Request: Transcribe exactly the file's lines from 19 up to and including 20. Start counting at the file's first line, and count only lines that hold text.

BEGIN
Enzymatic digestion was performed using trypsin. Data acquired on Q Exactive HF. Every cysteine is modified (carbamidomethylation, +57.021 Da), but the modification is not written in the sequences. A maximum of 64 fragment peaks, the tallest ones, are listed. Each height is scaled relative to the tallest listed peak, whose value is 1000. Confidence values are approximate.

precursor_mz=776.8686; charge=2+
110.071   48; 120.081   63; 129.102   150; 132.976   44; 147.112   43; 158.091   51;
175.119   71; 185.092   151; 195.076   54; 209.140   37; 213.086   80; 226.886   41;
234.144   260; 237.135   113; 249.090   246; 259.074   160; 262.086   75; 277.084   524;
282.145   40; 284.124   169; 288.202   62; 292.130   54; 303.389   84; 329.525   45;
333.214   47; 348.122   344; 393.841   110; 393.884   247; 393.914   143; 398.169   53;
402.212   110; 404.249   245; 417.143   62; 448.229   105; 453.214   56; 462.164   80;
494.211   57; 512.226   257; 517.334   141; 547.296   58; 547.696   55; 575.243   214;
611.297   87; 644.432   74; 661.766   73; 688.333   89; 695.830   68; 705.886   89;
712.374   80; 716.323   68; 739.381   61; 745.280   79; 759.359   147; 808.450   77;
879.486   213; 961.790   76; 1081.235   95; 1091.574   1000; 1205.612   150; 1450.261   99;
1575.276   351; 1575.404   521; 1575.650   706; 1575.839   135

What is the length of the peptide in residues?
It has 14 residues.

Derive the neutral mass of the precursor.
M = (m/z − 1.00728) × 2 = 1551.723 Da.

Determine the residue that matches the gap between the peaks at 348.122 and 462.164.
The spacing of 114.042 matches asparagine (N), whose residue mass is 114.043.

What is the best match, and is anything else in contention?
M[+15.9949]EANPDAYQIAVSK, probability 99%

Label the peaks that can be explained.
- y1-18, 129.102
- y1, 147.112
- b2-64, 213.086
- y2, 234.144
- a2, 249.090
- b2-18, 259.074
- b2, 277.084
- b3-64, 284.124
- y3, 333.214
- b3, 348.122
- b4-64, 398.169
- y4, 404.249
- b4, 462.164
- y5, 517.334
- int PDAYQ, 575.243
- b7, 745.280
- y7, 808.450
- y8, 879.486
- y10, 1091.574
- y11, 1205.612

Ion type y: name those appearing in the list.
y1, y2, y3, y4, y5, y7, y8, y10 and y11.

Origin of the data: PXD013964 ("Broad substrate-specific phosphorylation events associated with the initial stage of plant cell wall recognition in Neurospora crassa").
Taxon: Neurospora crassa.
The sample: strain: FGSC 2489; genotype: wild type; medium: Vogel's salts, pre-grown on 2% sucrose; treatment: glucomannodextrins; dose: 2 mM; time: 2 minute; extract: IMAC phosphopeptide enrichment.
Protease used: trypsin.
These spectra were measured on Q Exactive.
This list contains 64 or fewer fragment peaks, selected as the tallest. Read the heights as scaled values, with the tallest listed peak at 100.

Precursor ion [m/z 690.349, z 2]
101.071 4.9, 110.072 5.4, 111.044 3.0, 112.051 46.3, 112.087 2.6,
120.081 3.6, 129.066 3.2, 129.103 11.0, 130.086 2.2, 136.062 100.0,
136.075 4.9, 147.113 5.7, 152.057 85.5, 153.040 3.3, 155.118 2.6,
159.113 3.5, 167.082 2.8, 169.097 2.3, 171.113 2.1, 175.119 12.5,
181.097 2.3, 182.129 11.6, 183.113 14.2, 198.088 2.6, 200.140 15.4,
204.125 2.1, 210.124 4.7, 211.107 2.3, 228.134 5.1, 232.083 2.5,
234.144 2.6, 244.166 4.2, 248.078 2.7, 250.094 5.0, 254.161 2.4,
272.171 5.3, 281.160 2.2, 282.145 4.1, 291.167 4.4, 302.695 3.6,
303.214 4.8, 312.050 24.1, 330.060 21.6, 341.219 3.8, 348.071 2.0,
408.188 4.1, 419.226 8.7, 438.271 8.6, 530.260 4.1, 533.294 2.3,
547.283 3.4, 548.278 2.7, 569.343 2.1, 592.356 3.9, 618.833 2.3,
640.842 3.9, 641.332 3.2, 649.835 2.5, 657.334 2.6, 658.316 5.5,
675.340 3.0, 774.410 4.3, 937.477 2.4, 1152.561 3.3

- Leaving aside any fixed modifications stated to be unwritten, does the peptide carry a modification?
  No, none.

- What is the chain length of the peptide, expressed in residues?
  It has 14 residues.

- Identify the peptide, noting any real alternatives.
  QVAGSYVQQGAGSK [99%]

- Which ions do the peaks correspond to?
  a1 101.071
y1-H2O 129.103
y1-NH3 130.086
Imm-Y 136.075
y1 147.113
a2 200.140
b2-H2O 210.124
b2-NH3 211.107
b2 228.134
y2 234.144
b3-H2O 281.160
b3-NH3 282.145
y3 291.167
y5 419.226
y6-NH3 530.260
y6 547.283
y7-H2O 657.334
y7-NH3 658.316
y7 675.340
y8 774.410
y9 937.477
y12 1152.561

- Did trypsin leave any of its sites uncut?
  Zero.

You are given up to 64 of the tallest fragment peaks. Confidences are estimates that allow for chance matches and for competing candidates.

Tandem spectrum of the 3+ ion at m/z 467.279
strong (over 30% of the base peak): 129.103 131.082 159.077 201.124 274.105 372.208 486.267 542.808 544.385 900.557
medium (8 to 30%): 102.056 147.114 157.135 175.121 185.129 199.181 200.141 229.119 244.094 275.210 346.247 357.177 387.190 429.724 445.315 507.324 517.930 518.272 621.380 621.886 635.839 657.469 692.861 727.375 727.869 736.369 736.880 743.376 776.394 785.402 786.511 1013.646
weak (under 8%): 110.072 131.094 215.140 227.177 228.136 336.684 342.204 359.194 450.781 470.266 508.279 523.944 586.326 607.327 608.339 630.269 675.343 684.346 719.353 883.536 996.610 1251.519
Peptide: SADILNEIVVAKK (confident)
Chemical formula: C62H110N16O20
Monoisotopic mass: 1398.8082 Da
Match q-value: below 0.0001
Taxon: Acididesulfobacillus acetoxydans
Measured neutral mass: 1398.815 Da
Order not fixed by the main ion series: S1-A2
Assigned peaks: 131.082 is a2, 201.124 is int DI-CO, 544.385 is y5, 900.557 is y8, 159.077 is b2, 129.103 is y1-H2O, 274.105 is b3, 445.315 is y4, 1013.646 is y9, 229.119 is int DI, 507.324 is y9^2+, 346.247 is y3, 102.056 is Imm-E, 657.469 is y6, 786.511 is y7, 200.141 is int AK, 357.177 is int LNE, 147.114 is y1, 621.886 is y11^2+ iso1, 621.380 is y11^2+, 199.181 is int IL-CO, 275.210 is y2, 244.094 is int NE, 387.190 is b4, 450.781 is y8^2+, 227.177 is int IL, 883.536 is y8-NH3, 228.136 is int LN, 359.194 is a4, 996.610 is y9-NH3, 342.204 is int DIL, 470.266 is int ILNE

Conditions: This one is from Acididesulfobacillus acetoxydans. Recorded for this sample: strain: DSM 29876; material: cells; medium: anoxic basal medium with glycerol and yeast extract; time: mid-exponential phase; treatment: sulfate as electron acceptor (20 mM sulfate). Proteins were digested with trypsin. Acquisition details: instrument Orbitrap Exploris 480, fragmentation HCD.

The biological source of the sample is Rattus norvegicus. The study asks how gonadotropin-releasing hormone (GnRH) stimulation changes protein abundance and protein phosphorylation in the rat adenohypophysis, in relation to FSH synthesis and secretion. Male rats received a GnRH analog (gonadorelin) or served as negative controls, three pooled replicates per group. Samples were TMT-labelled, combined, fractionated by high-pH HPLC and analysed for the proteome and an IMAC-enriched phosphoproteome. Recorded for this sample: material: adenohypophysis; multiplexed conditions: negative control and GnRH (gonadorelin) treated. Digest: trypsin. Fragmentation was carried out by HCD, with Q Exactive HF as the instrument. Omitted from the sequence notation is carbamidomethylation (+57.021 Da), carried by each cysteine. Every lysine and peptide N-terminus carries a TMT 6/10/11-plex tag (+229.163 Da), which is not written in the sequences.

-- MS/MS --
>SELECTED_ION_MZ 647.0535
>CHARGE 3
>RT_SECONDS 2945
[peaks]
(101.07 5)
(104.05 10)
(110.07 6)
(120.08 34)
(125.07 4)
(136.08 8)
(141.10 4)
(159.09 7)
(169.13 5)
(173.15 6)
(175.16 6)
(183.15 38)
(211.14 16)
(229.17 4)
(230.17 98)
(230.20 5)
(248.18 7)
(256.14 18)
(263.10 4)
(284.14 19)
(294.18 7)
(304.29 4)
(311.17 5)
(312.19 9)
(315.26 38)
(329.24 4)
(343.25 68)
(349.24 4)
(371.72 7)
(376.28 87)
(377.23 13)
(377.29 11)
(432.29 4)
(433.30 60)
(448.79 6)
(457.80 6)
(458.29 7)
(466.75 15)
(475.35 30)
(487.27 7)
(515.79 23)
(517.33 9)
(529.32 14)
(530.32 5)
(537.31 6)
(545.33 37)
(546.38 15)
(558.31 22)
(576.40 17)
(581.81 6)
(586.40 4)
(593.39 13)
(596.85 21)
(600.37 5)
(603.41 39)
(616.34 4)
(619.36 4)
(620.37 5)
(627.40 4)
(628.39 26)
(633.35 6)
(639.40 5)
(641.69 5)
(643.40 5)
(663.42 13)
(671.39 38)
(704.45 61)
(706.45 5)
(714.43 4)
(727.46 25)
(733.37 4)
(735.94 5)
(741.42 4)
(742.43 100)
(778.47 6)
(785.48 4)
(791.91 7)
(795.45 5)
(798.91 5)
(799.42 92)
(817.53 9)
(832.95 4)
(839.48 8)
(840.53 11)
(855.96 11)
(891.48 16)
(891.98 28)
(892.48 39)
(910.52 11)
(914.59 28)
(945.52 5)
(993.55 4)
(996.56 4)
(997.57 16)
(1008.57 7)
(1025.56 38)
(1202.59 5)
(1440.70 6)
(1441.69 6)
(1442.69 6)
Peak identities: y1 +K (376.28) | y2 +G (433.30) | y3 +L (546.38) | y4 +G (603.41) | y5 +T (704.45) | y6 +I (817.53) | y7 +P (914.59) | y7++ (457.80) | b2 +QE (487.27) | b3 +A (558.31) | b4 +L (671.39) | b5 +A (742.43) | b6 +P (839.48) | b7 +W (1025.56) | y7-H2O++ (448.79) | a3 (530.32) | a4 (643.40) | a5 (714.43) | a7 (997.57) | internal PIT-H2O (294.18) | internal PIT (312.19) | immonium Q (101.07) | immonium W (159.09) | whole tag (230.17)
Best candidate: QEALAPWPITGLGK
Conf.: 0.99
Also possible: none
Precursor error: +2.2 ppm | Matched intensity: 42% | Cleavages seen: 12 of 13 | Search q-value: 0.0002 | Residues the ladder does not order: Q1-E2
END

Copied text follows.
The spacing of 114.042 matches asparagine (N), whose residue mass is 114.043.

What is the best match, and is anything else in contention?